And there may be other options than staying open or closing, says Spinelli, citing a few examples from their case studies, such as when they served as architects for a small pizza chain and were tasked with remodeling a corporate store. They decided to station one of that chain’s food trucks in front of that store during the remodel, servicing most of the existing customers. Another time a renovation closed down an entire store but they were able to keep the delivery area open by consolidating this space.

“The worst-case scenario is closing the operations,” Spinelli says. “This has severe impact on the brand. It’s not just the loss of revenue, but giving repeat and new customers opportunities to try other competitors, which they may not have done, other than for the convenience.”

Planning ahead and staging — making sure all items necessary to the renovation are readily available — is essential, since this will help avoid delays due to lack of materials, says Lombardi. Bramwell agrees that planning ahead saves time and sanity. For the aforementioned bathroom remodels, they purchased all the material in advance, storing some of this onsite (Lombardi says some restaurants have rented PODS for this purpose), while the trades kept some materials at their locations.

Bramwell says they’ll often use a general contractor to coordinate and manage the project. Spinelli advises this as well, along with using an experienced architect (a consultant can also help determine if a restaurant can remain open or must close, he adds).

“Don’t try to save money by being your own GC,” says Spinelli. “If you have that experience, this might work, but contact them before starting. They can assist you with the project. If the project is very large and you’re spending over $300,000 or $400,000, you can contact a construction manager. They can also help you with speeding up the process.”

Spinelli also advises contacting the local health department to determine what’s necessary to protect food safety. “And check your lease,” he cautions. “There may be provisions requiring the landlord’s approval prior to starting construction.”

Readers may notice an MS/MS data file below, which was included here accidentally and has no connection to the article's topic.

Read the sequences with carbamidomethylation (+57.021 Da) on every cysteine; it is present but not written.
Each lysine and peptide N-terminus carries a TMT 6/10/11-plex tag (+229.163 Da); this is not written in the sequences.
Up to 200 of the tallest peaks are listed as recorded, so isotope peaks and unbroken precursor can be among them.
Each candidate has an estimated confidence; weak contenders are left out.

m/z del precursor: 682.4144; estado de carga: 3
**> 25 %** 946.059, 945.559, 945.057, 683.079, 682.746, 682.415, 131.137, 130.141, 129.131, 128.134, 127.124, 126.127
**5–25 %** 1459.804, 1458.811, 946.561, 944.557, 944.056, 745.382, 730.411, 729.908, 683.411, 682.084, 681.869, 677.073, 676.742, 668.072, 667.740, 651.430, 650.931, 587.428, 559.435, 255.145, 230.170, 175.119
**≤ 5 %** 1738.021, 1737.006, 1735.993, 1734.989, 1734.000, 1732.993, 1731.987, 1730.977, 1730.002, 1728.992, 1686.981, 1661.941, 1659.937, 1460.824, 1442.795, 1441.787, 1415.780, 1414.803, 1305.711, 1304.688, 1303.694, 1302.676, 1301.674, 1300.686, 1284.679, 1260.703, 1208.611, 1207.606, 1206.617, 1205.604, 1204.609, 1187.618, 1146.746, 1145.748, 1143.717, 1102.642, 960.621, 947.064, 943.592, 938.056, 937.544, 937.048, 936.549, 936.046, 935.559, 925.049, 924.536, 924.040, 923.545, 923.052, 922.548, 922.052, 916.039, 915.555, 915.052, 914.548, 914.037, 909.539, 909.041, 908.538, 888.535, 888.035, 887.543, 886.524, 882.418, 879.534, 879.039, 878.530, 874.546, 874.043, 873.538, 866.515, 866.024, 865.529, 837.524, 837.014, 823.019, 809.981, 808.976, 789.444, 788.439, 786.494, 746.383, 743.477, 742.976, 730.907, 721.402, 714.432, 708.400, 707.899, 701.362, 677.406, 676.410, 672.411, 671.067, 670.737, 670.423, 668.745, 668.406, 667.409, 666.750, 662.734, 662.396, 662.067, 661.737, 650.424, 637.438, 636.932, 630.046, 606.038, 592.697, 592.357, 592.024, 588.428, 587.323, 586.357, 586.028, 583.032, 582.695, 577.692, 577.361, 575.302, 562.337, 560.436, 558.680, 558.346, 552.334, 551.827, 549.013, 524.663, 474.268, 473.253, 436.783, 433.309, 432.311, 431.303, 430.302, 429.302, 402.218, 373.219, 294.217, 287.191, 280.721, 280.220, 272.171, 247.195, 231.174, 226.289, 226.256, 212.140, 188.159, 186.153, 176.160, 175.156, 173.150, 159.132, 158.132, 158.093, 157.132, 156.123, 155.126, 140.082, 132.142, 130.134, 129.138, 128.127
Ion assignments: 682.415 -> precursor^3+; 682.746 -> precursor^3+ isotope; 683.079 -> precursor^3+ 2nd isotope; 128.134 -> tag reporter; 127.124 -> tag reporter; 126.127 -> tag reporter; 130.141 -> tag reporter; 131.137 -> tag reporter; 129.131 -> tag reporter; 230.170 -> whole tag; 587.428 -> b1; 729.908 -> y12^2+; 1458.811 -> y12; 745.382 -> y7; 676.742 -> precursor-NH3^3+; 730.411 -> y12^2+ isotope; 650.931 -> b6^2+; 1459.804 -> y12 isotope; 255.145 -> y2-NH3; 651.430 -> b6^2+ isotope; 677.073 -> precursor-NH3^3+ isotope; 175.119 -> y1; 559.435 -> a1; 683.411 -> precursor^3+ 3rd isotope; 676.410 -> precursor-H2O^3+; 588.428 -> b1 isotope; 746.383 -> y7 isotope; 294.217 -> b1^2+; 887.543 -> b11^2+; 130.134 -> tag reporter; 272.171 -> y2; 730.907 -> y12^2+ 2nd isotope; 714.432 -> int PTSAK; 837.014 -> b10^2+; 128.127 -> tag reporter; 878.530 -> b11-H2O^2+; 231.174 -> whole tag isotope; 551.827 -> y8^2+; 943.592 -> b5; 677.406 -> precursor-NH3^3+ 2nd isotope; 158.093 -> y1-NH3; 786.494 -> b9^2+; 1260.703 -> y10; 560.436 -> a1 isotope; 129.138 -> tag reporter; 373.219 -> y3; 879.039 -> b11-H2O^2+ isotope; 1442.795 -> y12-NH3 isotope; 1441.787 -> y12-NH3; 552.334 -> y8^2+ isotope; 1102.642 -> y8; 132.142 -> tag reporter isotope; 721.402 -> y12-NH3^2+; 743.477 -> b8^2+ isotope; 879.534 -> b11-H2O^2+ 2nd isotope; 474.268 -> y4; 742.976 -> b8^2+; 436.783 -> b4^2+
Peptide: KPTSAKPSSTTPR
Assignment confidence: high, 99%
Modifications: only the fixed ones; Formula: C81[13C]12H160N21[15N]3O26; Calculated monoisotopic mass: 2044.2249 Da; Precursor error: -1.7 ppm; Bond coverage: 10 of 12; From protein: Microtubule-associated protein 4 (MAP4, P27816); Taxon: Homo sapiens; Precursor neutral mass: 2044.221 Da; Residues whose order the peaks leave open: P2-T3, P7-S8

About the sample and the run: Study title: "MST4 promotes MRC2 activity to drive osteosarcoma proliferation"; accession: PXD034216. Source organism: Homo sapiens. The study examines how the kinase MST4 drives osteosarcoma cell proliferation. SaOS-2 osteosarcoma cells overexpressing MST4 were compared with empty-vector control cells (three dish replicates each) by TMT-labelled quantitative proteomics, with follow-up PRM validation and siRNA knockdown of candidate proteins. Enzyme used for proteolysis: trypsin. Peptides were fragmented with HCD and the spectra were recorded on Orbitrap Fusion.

Sounding the Alert

If a planned renovation requires a lengthy closure, restaurant operators will need to minimize the potential loss of customers. Give them a month’s notice, says Joseph Spinelli, president of Restaurant Consultants, Inc., in College Park, Maryland. Spell out why the closure is happening (delivering a better experience) and why it isn’t (a change in the management or food), says Dennis Lombardi, president of Insight Dynamics LLC in Columbus, Ohio. Also, revise the Web site, marketing materials and the outgoing message, says Spinelli.

Employees deserve a heads-up as well, to let them plan ahead and to hopefully keep them from wandering to other employers. They may qualify for unemployment benefits, says Spinelli. Sending them to other locations may also be an option, says Lombardi. Or paying them a portion or all of their salaries — depending on length of time worked — could be factored into the remodeling costs, says Spinelli.

Pamela Mills-Senn is a freelance writer specializing in food and business topics. She lives in Denver, Colorado.